Martin Impey studied graphic design with distinction and alongside illustration has worked in design, film, advertising and marketing.
March 2018 Book of the Month | Beautifully illustrated and with a touching rhyming text this is another excellent book to give young children a real sense of World War One. Lily, Ben and Ray are childhood friends, spending long summer days playing together in the fields and woods round their homes. They grow up into war however, Ben and Ray sign up leaving Lily at home. Soon she is too at the front however as a nurse at Passchendaele. There she is reunited with her old friend Ben. The story gently demonstrates the extraordinary courage and resilience shown by ordinary people in such a terrible situation, skilfully bringing the past to life through personal stories. There are echoes of the war poets in the text and the illustrations have a timeless feel.
One of Our Books of the Year 2017 | May 2017 Book of the Month | | This deeply moving story perfectly conveys the devastating impact of the First World War both on those who took part and those they left behind. Though the story is fiction, many of those who feature were real people, gardeners at what became known after their deaths as the Lost Gardens of Heligan. The story is narrated by Alfie, who is too young to sign up, and conveyed through his letters to and from the young men who worked alongside him in the gardens and who joined the forces. The letters describe simply but vividly the realities of life at home and at the front, optimism and enthusiasm giving way to shock and grief. We particularly feel for Will who was so kind and gentle, and whose absence is mourned by animal as well as human friends. Beautifully told and illustrated, this is a book for children and adults to treasure. Line of Fire by Barroux gives another first-hand account of the war in words and pictures.
Winner of the 2016 Historical Association’s ‘Young Quill’s Award for Historical Fiction’ (primary school category) | One of our Books of the Year 2015 | | The stories of the many animals involved in the First World War make a great way to explain to children the sacrifices made by the soldiers: the animals had no choice but to take part, had no nationality, and children can quickly identify with them. Flo is a Mercy dog, one of those trained to find the wounded and dying on battlefields and sent out with medical supplies. Her story is told in rhyme, building through repetition ( like This is the house that Jack Built) from ‘This is Flo, a hero of war/A mercy dog that saved lives’ until the full story emerges, of pilots shot down and then saved by the Medical Corps, with the help of a messenger pigeon, a donkey and of course Flo. The illustrations are full of details to inspire discussion, and a moving story of peace and reconciliation emerges.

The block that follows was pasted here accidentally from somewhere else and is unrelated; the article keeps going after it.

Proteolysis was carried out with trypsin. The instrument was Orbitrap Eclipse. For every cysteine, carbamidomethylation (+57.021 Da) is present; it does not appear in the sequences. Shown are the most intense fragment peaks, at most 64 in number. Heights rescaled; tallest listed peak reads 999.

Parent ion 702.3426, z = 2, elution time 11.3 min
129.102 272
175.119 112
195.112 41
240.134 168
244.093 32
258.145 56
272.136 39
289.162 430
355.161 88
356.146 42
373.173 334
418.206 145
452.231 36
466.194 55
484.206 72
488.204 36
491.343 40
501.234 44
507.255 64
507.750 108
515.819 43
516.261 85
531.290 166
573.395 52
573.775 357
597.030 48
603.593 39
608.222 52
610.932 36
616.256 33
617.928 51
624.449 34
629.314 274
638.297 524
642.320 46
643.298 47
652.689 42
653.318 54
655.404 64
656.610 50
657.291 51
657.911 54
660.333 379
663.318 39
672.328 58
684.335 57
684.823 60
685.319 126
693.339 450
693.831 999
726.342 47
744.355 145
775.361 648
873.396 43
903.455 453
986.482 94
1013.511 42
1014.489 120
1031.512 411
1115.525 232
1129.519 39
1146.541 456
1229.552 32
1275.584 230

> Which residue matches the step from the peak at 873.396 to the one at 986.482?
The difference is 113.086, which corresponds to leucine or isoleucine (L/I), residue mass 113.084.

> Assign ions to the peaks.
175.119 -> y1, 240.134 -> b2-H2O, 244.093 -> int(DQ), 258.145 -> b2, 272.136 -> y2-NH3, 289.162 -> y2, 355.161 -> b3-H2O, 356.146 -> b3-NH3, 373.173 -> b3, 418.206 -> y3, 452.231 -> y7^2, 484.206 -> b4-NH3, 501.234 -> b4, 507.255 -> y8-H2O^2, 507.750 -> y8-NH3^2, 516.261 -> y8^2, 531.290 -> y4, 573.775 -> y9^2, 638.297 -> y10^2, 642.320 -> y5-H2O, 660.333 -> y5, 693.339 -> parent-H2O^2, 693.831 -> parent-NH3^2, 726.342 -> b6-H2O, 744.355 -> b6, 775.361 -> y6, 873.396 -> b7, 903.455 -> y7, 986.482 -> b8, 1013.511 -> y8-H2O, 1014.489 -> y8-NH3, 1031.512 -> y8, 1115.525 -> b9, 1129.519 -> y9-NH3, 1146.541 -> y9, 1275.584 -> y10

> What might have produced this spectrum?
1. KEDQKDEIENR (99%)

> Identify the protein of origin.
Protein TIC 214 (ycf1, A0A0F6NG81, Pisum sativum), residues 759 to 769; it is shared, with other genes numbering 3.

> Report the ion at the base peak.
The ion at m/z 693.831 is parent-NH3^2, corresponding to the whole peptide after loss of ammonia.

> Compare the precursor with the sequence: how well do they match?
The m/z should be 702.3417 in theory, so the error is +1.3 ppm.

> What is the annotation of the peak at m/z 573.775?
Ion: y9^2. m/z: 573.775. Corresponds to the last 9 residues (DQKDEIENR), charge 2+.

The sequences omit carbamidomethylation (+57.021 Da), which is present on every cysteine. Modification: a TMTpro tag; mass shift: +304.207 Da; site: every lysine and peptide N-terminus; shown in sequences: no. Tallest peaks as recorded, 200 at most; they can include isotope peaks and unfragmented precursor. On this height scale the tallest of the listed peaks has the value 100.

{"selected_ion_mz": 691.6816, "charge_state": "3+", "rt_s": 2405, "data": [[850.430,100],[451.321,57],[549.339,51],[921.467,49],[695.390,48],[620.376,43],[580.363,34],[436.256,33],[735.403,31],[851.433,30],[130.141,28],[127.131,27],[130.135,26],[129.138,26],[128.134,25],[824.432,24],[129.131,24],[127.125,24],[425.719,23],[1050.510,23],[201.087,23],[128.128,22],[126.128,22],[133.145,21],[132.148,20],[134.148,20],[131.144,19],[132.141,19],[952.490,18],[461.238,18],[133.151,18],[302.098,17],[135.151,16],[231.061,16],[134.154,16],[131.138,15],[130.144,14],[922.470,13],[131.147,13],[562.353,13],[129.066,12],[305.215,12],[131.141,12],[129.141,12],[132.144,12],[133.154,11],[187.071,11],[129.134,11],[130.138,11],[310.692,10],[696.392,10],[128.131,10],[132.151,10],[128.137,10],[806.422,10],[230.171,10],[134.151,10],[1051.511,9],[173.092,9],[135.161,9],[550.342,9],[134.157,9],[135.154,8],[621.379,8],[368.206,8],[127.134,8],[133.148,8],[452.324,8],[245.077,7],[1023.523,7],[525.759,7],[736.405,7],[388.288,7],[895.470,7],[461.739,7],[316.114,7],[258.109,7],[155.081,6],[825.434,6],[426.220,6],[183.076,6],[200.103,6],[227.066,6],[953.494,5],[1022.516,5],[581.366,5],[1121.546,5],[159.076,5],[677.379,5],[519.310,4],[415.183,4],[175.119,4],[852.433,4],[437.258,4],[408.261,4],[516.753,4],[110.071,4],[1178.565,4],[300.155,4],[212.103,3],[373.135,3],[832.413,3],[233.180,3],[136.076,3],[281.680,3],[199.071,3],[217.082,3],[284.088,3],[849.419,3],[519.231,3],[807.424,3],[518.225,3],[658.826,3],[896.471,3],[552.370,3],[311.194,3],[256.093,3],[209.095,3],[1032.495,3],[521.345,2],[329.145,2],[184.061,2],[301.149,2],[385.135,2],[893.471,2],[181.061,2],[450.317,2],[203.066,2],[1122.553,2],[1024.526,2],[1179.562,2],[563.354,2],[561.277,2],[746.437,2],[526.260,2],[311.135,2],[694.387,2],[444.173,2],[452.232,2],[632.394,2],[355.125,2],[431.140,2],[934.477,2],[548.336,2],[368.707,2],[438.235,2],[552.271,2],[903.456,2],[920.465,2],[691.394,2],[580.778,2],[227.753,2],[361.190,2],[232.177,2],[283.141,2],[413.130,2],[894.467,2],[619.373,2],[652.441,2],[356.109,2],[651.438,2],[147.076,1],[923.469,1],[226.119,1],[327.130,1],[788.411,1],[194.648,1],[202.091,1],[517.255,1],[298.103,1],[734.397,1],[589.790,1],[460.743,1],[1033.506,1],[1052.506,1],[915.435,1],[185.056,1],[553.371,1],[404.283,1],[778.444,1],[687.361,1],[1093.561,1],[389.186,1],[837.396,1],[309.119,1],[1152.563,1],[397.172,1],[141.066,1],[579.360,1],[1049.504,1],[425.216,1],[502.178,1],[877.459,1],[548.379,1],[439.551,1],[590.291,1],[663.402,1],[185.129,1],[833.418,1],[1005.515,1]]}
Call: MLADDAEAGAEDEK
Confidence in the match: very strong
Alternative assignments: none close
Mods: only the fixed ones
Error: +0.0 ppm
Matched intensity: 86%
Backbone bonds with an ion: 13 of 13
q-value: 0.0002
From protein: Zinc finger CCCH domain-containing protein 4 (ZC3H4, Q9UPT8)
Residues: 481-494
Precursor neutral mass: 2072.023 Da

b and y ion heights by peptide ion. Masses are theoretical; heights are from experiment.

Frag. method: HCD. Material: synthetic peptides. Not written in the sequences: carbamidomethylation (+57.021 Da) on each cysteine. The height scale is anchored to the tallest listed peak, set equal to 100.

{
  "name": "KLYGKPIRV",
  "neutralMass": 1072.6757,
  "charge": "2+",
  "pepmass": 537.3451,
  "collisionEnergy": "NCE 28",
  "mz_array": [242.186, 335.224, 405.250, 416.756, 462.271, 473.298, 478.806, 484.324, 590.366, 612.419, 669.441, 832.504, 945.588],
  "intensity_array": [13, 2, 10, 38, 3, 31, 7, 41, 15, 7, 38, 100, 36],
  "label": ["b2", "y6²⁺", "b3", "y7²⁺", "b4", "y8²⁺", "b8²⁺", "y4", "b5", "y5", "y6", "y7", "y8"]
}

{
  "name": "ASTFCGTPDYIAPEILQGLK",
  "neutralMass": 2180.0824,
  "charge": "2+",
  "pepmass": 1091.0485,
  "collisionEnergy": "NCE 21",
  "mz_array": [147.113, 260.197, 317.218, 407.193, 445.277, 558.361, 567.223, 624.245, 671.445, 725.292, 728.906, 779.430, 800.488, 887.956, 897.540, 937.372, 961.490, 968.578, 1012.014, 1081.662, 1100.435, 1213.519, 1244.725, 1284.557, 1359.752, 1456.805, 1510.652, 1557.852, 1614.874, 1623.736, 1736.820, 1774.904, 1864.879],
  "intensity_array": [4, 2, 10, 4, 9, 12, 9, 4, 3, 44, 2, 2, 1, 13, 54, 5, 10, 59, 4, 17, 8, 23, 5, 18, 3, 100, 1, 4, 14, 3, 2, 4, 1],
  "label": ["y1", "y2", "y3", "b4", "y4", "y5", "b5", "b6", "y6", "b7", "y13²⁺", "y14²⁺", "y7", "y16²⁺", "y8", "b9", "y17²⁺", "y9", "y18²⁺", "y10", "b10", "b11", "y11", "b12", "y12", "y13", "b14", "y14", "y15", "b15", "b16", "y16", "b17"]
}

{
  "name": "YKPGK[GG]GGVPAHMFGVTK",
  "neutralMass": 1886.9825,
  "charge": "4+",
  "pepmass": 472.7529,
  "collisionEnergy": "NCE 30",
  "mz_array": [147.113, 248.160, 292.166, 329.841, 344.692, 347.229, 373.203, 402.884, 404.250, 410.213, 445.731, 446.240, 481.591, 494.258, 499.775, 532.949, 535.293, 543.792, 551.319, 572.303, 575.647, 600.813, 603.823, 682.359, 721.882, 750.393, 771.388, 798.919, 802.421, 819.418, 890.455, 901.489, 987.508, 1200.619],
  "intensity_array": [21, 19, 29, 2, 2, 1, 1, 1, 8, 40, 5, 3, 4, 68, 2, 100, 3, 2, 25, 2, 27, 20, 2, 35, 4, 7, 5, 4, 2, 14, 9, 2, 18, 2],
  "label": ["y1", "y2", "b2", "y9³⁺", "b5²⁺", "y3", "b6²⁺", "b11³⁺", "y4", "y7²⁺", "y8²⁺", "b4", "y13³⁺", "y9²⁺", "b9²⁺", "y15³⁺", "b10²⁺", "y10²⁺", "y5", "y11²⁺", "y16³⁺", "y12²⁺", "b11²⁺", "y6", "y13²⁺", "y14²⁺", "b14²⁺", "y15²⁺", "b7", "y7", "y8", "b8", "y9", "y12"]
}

Shortlisted for the Education Resources Award 2015 | Amid the horror of the fighting in the First World War, there was one moment of unexpected and surprising harmony. On Christmas Eve 1914 the soldiers from opposing sides of No Man’s Land joined together in the singing of a carol. Stille Nacht was begun by the German soldiers; Silent Night followed as the British soldiers joined in. The next day, weapons were laid down and the two sides played an impromptu game of football. In a simple and well-phrased text and evocative illustrations this moment of truce is finely captured.
Shortlisted for the Education Resources Award 2015 - One of our Books of the Year 2014 | Shortlisted for the Education Resources Award 2015 - One of our Books of the Year 2014 This moving poetic text matched with warm-hearted illustrations captures the lives of two friends and the parts they played in the enormous military campaign of the First World War. From their early days playing together through to their old age they shared everything. Above all, as young men they courageously shared the danger and devastation of the war which took place on their very own land. The result is a book that reflects the lasting importance of both friendship and place and how they can help to heal the tragedy of war.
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